Summary: This is part 2 of a 10 part essay that suggests we can think of science as a weak form of samadhi. Part 2 closes out the discussion of the demarcation problem, and introduces additional ingredients of the discussion: the subjective/objective dichotomy, yoga, and samadhi.
Defenders of Science are Not Objective
Part 1 ended on the realization that no one has successfully defined what science is. If one goes on the physics blogs (like here and here) you can see the philosophy that is adopted is that of Karl Popper, who defined science as the attempt to prove ideas were not correct. This is called falsification. It is a common sense view with merits. However, Popper’s idea came before the Kuhnian revolution mentioned in Part 1 and so, at best Popper’s view of science is very incomplete. Since Kuhn, things got very messy in philosophy of science. For example, philosophers such as Paul Feyerabend came to the conclusion that there was no single rational way to define science.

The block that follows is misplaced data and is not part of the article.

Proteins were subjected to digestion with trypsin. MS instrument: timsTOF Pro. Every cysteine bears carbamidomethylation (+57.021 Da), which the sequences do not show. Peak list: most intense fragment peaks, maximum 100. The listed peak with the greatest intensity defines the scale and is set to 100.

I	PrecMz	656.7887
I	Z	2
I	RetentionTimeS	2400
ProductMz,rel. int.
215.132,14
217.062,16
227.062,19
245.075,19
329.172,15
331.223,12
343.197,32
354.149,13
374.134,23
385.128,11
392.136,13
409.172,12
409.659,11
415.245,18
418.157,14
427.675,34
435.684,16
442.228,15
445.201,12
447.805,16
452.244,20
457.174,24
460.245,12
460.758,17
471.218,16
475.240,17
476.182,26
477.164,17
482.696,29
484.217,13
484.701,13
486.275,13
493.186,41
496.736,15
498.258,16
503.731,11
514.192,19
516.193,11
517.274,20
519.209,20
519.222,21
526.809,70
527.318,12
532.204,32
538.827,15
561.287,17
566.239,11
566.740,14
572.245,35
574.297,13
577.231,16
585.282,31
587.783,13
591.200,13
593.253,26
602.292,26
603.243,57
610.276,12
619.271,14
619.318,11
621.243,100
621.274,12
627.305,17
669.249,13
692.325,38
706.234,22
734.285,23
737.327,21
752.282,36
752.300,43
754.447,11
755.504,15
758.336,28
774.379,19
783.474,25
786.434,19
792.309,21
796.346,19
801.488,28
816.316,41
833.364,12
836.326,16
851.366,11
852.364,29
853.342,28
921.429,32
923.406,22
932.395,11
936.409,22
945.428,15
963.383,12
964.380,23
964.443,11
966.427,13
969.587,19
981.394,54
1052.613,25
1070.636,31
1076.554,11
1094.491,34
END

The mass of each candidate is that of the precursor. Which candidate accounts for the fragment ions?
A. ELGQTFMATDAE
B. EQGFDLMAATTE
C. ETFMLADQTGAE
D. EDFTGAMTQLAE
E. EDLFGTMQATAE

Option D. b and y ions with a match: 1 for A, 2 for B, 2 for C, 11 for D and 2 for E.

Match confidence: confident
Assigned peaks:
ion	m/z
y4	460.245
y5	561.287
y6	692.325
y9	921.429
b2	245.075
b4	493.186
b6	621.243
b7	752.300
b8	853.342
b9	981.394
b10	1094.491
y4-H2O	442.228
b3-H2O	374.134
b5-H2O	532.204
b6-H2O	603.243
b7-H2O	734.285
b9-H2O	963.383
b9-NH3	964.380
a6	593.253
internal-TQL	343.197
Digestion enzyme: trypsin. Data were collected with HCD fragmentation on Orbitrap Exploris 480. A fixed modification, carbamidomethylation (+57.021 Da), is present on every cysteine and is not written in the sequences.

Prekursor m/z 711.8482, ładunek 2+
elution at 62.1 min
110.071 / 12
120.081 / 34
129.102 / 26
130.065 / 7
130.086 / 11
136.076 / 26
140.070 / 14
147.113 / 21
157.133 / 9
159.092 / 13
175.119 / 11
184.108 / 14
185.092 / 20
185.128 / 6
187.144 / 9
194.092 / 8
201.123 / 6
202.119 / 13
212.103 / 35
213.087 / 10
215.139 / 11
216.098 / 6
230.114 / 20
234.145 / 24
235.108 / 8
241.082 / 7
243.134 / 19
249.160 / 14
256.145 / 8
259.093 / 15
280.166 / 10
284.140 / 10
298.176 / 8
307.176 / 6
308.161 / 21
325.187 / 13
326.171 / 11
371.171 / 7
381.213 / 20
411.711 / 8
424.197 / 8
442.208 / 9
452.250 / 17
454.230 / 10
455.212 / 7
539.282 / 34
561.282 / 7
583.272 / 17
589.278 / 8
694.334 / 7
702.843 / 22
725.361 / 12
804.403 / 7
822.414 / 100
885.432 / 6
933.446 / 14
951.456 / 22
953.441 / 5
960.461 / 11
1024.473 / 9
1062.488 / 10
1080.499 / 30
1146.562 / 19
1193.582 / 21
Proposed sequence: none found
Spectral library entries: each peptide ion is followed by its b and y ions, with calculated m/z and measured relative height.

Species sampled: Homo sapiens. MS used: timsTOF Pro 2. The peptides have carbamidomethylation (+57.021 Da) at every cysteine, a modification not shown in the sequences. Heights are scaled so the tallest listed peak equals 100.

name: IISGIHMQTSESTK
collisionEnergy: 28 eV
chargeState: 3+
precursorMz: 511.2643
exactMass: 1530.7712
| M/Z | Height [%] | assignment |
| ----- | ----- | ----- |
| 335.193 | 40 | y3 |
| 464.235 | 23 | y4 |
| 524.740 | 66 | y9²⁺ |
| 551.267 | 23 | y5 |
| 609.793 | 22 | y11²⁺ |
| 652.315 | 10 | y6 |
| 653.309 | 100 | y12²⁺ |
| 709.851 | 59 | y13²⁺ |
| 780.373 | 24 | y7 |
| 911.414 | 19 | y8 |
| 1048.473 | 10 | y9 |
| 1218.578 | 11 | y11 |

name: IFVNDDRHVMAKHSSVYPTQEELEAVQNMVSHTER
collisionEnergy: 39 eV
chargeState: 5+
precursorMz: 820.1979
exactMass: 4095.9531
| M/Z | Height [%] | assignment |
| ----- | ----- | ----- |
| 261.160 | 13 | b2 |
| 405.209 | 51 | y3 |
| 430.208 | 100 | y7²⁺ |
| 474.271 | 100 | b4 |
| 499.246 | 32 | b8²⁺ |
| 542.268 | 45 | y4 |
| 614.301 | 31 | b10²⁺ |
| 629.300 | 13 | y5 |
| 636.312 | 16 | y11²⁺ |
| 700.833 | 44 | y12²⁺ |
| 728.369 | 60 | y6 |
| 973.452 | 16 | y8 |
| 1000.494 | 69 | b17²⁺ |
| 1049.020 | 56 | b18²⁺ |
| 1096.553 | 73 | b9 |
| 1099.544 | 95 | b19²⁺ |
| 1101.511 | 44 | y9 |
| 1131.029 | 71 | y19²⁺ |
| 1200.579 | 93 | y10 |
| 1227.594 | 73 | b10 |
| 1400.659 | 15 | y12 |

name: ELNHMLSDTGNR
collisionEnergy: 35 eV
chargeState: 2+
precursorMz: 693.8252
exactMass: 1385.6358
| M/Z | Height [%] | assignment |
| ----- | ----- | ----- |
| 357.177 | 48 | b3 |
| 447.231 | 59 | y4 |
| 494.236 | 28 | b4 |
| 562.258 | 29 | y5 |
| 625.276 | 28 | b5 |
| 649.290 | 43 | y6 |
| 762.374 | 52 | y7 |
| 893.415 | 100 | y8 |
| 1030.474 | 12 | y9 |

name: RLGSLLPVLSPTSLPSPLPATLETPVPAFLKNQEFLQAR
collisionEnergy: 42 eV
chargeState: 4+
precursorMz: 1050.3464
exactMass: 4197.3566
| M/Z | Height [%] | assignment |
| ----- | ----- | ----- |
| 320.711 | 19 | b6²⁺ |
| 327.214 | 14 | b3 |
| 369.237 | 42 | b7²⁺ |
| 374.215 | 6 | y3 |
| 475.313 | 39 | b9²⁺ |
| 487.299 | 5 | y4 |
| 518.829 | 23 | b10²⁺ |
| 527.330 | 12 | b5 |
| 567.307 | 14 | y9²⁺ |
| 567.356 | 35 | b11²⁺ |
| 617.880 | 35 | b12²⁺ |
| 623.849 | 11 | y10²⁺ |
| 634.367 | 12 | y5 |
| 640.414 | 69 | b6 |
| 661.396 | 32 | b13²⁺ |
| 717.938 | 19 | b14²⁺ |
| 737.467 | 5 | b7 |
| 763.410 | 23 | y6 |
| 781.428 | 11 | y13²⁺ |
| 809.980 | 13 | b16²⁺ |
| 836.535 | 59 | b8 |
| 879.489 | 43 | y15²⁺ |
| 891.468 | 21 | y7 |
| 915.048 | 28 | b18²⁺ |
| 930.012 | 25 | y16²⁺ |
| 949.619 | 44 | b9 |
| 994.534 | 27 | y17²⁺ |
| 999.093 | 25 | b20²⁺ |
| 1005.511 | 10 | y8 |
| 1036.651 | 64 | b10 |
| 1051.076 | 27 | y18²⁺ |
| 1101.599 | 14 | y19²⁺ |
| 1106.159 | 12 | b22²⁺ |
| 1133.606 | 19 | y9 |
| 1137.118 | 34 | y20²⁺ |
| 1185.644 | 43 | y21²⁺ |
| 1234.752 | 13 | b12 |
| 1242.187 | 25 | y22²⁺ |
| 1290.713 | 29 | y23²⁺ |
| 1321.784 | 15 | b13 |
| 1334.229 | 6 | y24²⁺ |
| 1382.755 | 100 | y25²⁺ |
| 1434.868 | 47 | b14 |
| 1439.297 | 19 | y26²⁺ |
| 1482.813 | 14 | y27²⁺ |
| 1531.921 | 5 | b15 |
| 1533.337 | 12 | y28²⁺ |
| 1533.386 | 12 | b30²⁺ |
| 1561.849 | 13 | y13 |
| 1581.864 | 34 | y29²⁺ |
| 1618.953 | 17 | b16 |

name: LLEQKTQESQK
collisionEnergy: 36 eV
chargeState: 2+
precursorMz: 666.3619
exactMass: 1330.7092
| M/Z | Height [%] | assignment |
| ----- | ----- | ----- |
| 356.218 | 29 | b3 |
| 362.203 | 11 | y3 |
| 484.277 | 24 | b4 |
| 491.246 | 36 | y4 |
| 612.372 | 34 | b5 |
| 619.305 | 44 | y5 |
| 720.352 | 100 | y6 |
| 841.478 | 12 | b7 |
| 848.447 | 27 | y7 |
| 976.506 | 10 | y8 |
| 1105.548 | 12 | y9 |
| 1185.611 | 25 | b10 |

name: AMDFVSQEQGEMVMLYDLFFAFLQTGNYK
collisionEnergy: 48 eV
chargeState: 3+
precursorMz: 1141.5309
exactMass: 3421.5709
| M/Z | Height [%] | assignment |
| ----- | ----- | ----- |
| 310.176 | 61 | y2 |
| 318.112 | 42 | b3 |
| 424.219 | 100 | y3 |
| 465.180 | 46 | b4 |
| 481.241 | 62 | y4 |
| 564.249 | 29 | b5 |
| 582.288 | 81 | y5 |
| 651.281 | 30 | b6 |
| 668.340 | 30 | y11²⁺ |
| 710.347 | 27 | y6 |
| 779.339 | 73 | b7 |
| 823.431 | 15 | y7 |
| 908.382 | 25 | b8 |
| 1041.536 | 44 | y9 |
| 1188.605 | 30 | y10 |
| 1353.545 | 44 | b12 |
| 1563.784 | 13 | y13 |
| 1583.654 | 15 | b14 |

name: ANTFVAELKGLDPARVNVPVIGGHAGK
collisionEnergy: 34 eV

Most scientists aware of the newest ideas in philosophy of science tend to reject them, not because they are bad ideas, but because they are emotionally disturbing and cause practicing scientists discomfort by implying that science is not fundamentally different from other human activities, most notably religion. There is also the issue of “pseudo-science”, or fake science. There are many self-appointed “keepers of the faith” in science who try to defend science from crackpots and fakes (like this guy for example). All of this rests on very shaky grounds because, as stated, there is no agreed upon definition of what science even is. So, it has become a very subjective and opinionated enterprise for those who defend and define science, and those who seek to protect science from “pseudo science”.